Lorenz Heiligensetzer discusses the archival work involved in a research project conducted in Switzerland to catalogue almost 900 self-narratives from 1500 to 1800. His choice to focus on non-representative examples, and thereby to sketch features that are shared by many of the other works by way of contrast, proves to be a convincing strategy. He comes to the conclusion that one central feature of said corpus is its generic and formal heterogeneity. Gudrun Piller focuses on the private body in self-narratives and dedicates some space to the complex question if such narratives can be used as sources providing insight into personal experience at all. Her theoretical discussion gives a concise and reflected overview of different approaches and wisely abstains from using problematic concepts such as “authenticity” (a concern shared by Fabian Brändle in “Pitfalls in Reading Popular Self-Narratives”) or “immediacy” in her own analysis of self-narratives, in which she focuses on unedited texts as expressions of cultural practice. Her close reading of the body in the diary of Johann Rudolf Huber, a seventeen-year old boy, written at the end of the eighteenth century, plausibly illustrates the central role the concern for a healthy body played in the development of the German bourgeoisie. She concludes that self-narratives are always both reacting and contributing to contemporary discourses. Andreas Bähr’s reading of suicide notes of Enlightenment Germany, which is based on the conception of “the act of suicide […] as a linguistic construction, as a product of texts which narrate conceptions of values within historical societies” (171) provides intriguing insights into the historicity of suicide.
Angela Heimen discusses how references to food and eating are used as a code in Thomas Platter’s autobiography. Since she draws on Gabriele Jancke’s theoretical concept of autobiographical texts as “anchored in a network of social relations” (119), Jancke’s own contribution, a translation from a chapter that first appeared in German in 1996, could have been included before Heimen’s essay instead of immediately following it. Jancke provides an approach that takes into consideration the communicative situation of writing as well as the content and the possible functions and intentions of an autobiographical text. She applies her model in a discussion of three autobiographical texts from the sixteenth century and comes to the conclusion that despite their situational, formal and thematic continuity they share an embeddedness in a complex network of social relations, a wish to influence their environment in one way or another, and an articulation of different concepts of social relations. In addition, they share an acute awareness of social power relations. Jancke’s model is certainly useful for a reading of autobiographical texts, or ‘self-narratives’, beyond her corpus of 200 texts from the fifteenth and sixteenth centuries.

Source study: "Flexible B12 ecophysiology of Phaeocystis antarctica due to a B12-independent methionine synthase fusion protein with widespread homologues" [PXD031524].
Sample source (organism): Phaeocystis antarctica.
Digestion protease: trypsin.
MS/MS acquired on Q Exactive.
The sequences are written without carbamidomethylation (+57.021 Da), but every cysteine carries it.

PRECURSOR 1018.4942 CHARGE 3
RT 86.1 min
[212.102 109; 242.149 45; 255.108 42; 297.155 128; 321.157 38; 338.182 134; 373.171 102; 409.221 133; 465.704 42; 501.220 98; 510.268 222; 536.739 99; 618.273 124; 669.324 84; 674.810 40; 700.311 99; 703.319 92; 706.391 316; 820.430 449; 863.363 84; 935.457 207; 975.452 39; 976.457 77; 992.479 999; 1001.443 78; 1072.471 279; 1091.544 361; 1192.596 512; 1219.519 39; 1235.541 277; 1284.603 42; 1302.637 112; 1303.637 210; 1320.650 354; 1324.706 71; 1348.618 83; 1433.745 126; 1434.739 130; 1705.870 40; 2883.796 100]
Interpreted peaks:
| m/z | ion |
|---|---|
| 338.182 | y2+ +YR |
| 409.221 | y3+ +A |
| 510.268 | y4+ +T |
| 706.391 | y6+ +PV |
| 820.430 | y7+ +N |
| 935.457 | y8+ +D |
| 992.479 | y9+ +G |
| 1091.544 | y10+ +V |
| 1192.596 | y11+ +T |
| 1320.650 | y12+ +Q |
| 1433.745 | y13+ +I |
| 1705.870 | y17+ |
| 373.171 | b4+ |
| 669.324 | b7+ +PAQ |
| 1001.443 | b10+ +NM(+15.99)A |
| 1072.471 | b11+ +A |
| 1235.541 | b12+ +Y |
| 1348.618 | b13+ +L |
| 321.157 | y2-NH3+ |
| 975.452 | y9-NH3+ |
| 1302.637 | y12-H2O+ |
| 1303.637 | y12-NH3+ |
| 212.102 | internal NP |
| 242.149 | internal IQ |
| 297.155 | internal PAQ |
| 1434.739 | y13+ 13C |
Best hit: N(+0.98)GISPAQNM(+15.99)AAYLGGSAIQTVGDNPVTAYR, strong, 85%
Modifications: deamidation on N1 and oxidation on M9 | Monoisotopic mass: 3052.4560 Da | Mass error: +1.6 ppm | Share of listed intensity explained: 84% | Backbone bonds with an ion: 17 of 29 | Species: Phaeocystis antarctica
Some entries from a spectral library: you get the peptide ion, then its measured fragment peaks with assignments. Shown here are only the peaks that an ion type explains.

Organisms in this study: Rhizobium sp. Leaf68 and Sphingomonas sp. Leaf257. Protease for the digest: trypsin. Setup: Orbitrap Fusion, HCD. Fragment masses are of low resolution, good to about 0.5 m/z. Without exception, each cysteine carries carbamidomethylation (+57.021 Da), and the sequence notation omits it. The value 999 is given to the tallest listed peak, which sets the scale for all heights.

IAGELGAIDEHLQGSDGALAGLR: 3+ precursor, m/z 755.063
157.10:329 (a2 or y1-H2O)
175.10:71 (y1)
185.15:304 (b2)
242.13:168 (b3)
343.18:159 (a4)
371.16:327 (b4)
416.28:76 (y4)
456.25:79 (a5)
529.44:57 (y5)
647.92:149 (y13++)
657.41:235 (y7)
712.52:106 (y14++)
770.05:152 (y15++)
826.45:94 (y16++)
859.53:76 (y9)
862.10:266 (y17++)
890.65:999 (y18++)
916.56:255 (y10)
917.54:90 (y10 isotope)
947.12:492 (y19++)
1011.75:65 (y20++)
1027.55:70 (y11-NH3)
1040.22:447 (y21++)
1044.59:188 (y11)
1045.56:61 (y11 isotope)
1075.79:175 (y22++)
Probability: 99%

The essays, most of which include case studies of one or more examples selected from larger corpora, share a focus on providing new insights into particular genres (see, for example, Claudia Ulbrich’s essay on family and house books), and they ask how research into self-narratives can be made productive for historiography. A particularly successful example of the exploration of the latter is Thomas Max Safley’s essay on “Autobiography in Economic History”. Economic history, he explains, is “inseparable from technology, history, society and culture” (230) and should therefore no longer ignore the study of autobiographies (as well as of literature in general). His readings of a family book as well as a merchant’s diary, both written in the early seventeenth century, reveals the wealth of information these documents include about economic conditions of the respective families as well as the milieu they moved in.
The effort to make contributions originally published in German accessible to a wider academic audience, thereby facilitating inter-lingual and interdisciplinary reception and exchange, which is the invaluable strength of this collection, however, also gives rise to its only weakness: minor flaws in some of the translations, which could have been avoided by another round of proofreading by native speakers. Still, Mapping the ‘I’ is definitely a valuable addition to European life-writing scholarship, which does not only achieve its aim to provide an overview of research undertaken in Germany and Switzerland, but has, given its wide theoretical and thematic range and its helpful methodological considerations, the potential to inspire future avenues of explorations into self-narratives.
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European Journal of Life Writing - ISSN 1876-8156 - is an open access initiative supported by the VU University Library.